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Mirage of Police Reform: Procedural Justice and Police Legitimacy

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ISBN: 9780520292413 9780520965966 9780520965966 9780520965966 Year: Pages: 268 DOI: 10.1525/luminos.30 Language: English
Publisher: University of California Press
Subject: Law
Added to DOAB on : 2017-07-11 11:02:05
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Abstract

In the United States, the exercise of police authority—and the public’s trust that police authority is used properly—is a recurring concern. Contemporary prescriptions for police reform hold that the public would trust the police more and feel a greater obligation to comply and cooperate if police-citizen interactions were marked by higher levels of procedural justice by police. In this book, Robert E. Worden and Sarah J. McLean argue that the procedural justice model of reform is a mirage. From a distance, procedural justice seems to offer relief from strained police-community relations. But a closer look at police organizations and police-citizen interactions shows that the relief offered by such reform is, in fact, illusory. A procedural justice model of policing is likely to be only loosely coupled with police practice, despite the best intentions, and improvements in procedural justice on the part of police are unlikely to result in corresponding improvements in citizens’ perceptions of procedural justice.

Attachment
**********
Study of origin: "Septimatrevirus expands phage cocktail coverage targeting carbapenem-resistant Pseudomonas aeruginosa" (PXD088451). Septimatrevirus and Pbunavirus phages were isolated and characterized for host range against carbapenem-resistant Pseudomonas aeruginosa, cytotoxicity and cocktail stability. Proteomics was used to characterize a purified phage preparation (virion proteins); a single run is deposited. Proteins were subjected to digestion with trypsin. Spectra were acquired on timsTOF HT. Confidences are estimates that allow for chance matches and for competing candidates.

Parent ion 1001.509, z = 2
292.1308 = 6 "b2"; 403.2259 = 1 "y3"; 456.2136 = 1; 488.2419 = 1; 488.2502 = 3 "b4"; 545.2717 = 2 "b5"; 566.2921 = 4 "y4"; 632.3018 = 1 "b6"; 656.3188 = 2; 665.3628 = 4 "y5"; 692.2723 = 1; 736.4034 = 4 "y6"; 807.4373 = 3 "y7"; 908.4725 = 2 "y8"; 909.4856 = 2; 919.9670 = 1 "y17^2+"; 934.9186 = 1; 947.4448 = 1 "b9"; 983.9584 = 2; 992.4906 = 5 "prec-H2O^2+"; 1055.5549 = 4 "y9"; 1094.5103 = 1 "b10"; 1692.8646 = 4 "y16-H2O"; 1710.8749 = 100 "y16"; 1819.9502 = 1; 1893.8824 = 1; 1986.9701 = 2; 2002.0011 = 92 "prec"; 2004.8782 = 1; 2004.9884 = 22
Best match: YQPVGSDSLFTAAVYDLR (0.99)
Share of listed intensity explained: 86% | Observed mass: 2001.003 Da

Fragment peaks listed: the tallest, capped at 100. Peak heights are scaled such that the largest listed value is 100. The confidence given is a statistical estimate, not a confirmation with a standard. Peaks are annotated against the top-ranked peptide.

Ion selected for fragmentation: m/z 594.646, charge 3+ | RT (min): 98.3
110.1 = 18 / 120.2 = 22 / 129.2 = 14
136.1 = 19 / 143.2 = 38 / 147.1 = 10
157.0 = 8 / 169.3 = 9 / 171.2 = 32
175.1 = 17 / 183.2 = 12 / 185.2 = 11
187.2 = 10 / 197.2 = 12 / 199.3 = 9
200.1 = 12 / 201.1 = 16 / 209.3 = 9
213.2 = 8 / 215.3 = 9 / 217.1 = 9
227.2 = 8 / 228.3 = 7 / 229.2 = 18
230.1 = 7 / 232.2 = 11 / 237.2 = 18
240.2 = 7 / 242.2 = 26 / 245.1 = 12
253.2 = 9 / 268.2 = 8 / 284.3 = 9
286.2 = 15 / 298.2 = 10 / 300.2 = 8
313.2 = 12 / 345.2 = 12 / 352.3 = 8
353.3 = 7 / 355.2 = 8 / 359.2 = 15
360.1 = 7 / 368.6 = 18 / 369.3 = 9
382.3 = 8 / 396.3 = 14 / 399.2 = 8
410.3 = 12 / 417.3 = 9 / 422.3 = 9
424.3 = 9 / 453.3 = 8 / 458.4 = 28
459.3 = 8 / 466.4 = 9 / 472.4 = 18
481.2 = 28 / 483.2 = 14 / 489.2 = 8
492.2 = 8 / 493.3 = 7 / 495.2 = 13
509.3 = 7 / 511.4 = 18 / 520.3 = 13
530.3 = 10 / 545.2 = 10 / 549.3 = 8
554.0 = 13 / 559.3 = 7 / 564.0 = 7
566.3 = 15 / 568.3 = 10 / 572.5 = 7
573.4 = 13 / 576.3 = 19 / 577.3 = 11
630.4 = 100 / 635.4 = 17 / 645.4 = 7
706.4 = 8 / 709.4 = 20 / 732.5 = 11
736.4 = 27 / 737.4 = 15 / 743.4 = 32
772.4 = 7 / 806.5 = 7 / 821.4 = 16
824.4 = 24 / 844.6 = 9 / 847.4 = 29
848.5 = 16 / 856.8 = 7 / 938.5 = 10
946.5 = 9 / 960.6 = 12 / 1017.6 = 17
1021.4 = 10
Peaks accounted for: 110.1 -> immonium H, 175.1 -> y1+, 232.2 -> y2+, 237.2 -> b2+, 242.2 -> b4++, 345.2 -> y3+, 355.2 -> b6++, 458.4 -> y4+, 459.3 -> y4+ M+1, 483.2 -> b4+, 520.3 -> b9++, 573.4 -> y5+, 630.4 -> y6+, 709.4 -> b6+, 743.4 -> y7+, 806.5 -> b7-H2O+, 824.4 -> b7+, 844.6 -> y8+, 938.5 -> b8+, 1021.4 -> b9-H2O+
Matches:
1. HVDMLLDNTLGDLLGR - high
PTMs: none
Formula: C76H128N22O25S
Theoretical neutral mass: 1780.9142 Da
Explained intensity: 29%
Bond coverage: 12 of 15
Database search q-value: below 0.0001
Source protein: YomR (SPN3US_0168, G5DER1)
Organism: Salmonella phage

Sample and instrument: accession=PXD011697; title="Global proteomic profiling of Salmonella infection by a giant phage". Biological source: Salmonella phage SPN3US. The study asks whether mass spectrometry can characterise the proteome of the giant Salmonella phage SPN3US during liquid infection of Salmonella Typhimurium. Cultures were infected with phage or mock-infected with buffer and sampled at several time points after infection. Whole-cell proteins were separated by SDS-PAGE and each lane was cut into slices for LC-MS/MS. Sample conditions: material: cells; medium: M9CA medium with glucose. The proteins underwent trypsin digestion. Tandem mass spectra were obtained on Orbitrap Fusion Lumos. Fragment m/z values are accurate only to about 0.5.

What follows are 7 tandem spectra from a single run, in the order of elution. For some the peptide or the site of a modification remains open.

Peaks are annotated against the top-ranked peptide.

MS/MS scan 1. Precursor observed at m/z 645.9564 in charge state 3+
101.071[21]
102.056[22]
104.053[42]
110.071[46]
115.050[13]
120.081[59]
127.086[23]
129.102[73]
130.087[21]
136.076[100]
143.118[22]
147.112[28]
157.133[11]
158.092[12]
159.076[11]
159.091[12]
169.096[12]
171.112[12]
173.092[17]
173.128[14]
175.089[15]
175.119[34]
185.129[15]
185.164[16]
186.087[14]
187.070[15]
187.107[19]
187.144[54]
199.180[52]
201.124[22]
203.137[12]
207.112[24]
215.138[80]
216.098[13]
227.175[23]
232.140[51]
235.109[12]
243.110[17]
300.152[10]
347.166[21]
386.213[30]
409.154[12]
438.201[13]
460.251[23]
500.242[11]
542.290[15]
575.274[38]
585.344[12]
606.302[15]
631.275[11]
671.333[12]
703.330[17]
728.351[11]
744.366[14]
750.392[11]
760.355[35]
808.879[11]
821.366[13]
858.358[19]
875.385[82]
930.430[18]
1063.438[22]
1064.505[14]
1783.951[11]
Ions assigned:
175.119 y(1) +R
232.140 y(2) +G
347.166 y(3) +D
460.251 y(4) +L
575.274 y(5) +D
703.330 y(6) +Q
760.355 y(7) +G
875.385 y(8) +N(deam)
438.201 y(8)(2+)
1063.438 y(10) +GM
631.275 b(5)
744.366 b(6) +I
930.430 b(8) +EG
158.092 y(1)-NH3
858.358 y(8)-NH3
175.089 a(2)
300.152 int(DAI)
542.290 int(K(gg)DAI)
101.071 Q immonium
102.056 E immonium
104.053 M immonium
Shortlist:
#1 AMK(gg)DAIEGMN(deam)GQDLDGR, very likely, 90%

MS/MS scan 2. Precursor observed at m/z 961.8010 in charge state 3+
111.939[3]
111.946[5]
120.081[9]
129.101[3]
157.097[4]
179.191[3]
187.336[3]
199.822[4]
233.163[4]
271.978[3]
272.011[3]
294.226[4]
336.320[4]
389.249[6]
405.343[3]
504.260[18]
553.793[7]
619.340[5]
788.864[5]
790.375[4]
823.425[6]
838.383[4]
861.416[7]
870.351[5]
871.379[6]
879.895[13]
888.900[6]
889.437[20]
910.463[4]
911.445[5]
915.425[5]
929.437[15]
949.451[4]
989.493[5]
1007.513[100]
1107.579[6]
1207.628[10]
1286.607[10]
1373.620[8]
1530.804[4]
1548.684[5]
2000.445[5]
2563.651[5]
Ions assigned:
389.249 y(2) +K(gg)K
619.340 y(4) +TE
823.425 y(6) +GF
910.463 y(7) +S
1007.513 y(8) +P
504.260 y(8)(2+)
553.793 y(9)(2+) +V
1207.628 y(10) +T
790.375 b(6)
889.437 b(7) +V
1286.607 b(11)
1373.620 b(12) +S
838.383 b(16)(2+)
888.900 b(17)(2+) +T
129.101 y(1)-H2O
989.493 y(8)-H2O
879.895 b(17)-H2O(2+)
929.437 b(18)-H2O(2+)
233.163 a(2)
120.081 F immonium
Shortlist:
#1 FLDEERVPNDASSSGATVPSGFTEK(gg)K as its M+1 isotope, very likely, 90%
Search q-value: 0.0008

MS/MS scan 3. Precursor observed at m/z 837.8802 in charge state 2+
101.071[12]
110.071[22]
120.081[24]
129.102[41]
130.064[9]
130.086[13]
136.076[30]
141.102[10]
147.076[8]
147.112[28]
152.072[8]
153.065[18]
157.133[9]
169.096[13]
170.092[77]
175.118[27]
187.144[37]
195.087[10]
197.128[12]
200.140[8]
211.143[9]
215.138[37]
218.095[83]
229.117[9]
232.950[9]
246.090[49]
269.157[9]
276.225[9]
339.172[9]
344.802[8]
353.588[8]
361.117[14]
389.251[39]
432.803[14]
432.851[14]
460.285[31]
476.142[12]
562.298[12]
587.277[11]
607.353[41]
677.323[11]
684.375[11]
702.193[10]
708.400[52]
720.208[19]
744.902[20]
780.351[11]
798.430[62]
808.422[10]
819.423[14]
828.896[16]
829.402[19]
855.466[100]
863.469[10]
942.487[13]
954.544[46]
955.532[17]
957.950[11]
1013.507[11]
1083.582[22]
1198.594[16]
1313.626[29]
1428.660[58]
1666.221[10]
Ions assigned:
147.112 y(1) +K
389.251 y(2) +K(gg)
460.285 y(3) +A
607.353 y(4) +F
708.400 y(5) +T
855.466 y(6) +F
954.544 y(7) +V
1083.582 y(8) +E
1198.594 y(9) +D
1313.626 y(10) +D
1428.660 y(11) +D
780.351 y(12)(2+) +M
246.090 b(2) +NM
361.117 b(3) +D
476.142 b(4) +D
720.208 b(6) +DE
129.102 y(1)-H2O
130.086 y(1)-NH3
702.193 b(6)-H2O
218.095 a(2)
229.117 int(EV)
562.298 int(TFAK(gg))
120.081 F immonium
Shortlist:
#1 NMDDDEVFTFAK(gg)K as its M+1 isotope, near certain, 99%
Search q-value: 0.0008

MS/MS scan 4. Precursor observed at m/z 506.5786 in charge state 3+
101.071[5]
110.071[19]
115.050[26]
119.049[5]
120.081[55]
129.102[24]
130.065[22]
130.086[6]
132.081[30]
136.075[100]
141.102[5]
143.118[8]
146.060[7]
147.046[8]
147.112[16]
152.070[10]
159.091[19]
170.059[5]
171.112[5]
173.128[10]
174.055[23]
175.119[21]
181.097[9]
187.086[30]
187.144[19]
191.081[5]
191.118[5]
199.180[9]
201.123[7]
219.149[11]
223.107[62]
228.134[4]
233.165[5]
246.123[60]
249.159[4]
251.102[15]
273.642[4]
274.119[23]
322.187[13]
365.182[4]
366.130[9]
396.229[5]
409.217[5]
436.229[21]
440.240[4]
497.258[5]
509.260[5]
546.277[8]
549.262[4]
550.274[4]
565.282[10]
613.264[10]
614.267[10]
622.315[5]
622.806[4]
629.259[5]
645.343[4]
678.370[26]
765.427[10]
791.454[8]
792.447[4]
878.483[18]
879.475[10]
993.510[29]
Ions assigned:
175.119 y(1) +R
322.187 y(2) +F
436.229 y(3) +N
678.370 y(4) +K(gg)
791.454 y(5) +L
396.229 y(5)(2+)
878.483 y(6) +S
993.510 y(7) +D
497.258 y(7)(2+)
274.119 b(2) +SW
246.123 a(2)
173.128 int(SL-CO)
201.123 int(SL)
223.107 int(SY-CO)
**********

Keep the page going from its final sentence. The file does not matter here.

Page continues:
Public Goods Provision in the Early Modern Economy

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ISBN: 9780520972797 9780520303652 Year: Pages: 349 DOI: 10.1525/luminos.63 Language: English
Publisher: University of California Press
Subject: Economics --- History
Added to DOAB on : 2019-03-05 11:21:03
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Historically, for sustaining and reproducing their economic lives, people have obtained goods and services through various ways. How did people tackle issues that the market did not handle well? This volume compares early modern efforts to provide “public goods”—defined in contraposition to market-mediated goods and goods provided through personal relations, such as kinship ties. We examine poverty and famine relief, infrastructure building, and forestry management in East Asia and Europe, using Japan’s Tokugawa era (1603–1868) as a benchmark from which consider the cases in Prussia, China, and England. Taking advantage of rich scholarship on the role of autonomous village and regional society in Japan’s early modern history, the volume highlights the diverse approaches to providing public goods across societies, relativizing the discussion on the formation of fiscal state drawn from the experience in “advanced” Western Europe, and it constructs the beginnings of an early modern basis for forecasting the diversity in public-goods provision future into the modern and contemporary periods. 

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